You’re no doubt more used hearing from Fujitsu about air conditioners. But it’s a little known fact that they run a small financial services consulting unit which today, in conjunction with J.P. Morgan, released a pretty bearish assessment of the prospects for Australian housing.
The semi regular Australian Mortgage Industry report concludes:
…that the biggest driver of housing credit growth in the 15 year period between 1992 and 2006 was more households taking on debt as they adjusted to lower interest rates. This dynamic accounted for nearly half the average 15.2% p.a. housing credit growth during the period with income growth (3.9% p.a.) and higher gearing tolerance (3.9% p.a.) much less significant. From 2007 onwards, despite income growth accounting for ~4% p.a. housing credit growth, the proportion of new households taking on debt has more than halved to 3.3% p.a. and higher gearing tolerance is absent (and actually negative in the last two years).
Looking forward through 2012 and beyond, we note that the recent re-calibration of risk settings (by borrowers, lenders and regulators) means it is unlikely these historical drivers will re-emerge to drive housing credit growth beyond ‘mid-single digits’ in the short to medium term. Going forward, we expect future housing credit growth to reflect fundamental factors, including normalised LVR’s, modest investor housing credit growth and tighter, more expensive funding for commercial real estate purposes, which will keep new housing starts under pressure.
A structural shift in other words. Exactly right.
The strength of this report is its detailed assessment of the various demographic cohorts that drove the expansion of credit and the fading prospects of them continuing to do so:
This report is a must read. We’ll have more on it in the next few days.
Presumably by coincidence, ANZ also released a new housing report today drawing the opposite conclusion that:
A pro-active policy response in the wake of the global financial crisis provided significant support to the Australian housing market and arguably pushed house prices above ‘fair’ value. The removal/reversal of explicit policy support in 2010 combined with a sharp rise in mortgage rates saw house prices partially retrace earlier gains. Nonetheless, unlike many developed economies (US, Ireland, Spain etc), Australian house prices remain significantly above pre-crisis levels. A combination of moderate declines in price, lower mortgage rates and rising household incomes has returned prices to ‘reasonable value’. Tightening fundamentals and improved affordability should see the market find a floor in 2012.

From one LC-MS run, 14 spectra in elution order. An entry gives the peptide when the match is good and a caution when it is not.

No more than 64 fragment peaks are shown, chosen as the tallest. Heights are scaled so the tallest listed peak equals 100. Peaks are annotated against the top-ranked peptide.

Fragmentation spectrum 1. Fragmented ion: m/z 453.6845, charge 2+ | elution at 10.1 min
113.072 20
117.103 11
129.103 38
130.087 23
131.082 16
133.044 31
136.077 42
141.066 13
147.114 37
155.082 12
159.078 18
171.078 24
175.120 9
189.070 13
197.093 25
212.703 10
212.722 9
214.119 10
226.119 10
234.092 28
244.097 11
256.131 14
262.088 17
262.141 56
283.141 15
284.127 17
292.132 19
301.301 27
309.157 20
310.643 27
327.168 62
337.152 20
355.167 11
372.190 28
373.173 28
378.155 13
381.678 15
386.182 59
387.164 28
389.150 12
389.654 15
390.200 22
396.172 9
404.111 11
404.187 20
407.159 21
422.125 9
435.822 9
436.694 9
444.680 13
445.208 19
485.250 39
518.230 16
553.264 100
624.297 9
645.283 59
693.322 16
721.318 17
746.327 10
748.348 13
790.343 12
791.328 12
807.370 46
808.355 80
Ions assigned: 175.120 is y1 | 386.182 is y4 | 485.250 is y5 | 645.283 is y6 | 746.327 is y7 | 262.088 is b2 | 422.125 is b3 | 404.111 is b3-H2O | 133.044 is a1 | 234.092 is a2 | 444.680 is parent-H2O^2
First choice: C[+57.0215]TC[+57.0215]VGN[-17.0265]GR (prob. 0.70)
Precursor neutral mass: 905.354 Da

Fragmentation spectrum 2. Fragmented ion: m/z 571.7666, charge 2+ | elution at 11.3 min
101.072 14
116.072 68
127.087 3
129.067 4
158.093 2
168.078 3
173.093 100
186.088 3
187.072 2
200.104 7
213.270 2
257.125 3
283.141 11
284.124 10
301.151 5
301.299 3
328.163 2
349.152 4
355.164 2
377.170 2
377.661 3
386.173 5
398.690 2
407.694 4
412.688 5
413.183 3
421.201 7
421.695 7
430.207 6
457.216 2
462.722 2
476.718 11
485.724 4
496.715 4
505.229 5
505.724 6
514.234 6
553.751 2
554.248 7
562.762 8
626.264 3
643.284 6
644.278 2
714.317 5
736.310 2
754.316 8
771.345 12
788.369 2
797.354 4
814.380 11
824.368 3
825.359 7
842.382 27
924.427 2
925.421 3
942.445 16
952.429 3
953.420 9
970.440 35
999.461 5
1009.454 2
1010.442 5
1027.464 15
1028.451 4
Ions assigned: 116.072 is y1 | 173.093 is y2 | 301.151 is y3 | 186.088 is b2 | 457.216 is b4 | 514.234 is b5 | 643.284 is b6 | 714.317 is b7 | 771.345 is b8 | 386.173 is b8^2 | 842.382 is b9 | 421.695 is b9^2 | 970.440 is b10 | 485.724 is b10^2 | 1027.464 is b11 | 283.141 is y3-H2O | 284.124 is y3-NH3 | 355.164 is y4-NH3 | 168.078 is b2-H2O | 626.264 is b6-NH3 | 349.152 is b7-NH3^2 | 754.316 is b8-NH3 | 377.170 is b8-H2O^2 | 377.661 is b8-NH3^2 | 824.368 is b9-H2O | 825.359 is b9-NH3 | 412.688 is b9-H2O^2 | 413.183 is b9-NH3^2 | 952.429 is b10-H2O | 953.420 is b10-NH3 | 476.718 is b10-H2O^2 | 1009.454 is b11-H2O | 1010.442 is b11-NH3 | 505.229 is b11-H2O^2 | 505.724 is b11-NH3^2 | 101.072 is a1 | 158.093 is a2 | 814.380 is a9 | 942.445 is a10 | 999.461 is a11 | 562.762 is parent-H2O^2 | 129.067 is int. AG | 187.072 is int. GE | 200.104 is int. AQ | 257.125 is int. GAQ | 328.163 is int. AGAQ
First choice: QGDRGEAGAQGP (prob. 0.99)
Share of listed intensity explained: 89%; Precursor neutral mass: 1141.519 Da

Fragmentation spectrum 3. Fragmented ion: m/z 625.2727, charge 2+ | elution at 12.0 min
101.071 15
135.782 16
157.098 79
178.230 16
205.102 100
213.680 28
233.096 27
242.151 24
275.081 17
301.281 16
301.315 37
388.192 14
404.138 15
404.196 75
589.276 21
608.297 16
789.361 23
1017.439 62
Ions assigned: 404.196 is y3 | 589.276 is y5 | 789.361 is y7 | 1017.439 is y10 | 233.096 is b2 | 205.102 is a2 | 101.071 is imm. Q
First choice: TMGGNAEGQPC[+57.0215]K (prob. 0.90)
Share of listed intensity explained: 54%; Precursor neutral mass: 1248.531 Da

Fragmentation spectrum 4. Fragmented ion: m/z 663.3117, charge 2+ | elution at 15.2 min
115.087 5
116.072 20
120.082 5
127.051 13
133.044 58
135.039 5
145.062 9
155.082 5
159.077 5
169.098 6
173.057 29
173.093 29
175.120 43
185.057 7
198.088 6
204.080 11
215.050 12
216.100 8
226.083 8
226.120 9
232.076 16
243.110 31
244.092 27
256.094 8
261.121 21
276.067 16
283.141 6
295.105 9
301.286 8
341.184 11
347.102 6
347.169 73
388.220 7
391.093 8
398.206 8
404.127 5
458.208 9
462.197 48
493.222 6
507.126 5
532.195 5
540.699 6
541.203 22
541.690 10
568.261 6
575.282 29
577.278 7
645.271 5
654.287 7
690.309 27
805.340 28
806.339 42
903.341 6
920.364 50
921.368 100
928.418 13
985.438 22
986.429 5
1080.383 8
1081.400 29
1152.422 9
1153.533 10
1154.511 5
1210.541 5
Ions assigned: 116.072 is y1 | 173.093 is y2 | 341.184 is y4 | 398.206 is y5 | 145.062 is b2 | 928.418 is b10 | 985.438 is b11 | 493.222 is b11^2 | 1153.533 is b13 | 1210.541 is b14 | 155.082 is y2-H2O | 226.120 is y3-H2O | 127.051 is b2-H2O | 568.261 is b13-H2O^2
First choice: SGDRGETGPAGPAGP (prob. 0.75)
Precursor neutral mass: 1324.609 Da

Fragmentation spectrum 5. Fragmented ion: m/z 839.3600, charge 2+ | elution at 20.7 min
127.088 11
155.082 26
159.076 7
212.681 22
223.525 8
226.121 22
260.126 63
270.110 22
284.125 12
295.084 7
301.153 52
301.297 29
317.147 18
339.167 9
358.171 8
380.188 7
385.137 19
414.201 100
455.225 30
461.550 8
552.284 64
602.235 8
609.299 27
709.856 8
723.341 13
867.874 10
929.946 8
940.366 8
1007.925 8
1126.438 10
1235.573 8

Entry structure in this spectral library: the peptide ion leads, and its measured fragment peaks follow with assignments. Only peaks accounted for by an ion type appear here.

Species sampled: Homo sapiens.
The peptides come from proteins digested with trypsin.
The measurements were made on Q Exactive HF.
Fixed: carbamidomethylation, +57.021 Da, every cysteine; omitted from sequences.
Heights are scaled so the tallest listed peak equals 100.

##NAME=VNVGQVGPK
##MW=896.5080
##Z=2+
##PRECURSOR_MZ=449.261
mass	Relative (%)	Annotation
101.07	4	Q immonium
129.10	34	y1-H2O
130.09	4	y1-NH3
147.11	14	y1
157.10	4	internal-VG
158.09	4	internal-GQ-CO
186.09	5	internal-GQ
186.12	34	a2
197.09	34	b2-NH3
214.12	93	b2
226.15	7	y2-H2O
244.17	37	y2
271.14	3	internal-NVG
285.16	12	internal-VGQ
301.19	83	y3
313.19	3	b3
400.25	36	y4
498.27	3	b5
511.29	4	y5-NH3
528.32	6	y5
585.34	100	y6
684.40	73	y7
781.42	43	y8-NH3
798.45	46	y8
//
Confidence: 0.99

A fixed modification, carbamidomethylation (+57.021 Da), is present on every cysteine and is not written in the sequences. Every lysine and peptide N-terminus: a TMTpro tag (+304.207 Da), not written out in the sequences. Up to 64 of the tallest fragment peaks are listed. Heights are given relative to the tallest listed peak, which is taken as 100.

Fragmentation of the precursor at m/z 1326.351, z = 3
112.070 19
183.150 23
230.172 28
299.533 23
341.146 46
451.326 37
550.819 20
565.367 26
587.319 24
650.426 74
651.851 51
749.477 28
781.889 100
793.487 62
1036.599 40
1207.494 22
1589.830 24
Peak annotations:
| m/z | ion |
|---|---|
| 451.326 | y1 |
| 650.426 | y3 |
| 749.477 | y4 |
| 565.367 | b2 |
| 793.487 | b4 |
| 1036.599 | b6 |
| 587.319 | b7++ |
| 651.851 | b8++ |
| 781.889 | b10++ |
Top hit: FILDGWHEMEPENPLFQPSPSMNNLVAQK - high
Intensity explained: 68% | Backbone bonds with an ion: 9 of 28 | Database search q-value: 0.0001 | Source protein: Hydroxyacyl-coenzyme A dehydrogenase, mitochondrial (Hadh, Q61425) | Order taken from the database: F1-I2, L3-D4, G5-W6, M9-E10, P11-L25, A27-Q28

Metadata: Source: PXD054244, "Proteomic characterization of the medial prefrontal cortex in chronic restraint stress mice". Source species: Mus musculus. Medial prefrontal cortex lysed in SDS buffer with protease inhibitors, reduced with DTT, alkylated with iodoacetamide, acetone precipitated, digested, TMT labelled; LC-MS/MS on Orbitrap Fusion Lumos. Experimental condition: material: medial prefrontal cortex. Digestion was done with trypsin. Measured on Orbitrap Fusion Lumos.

…While we expect prices to ease further in 2012, we maintain a cautiously optimistic medium term house
price view supported by a robust economic outlook, low unemployment, falling mortgage rates, improved affordability and a further tightening of the housing demand/supply balance.
Interesting that the two reports use the identical language and reasoning for the run up in house prices. I always find this rationale a little bizarre. After all, all bubbles are underpinned by a departure from trend in credit growth. My own view is it is quite reasonable to posit that until perhaps 98/99 the run up in house prices could be justified. Not by the falling price of credit mind you, but by a powerful near decade run in productivity gains, which raised incomes and the standard of living.
Beyond that period we really entered bubble territory, helped along by some very short-sighted tax changes by the Howard government in 1999. The income growth since then has been the result of that bubble, as well as the wonders of the terms of trade. So to my mind the ANZ argument about income growth justifying house prices is circular. The following chart from the Unconventional Economist says it all:
Moreover, the housing shortage argument also assumes its own conclusion given it rests on the assumption that demand for housing is fixed. That is, it couldn’t possibly fall, even if population were to grow faster than supply, which is absurd. If housing stays on the nose long enough, and income growth is limited, then more people will live together.
So, to my mind, even though the two reports use the same frame of reference, one is more solidly argued.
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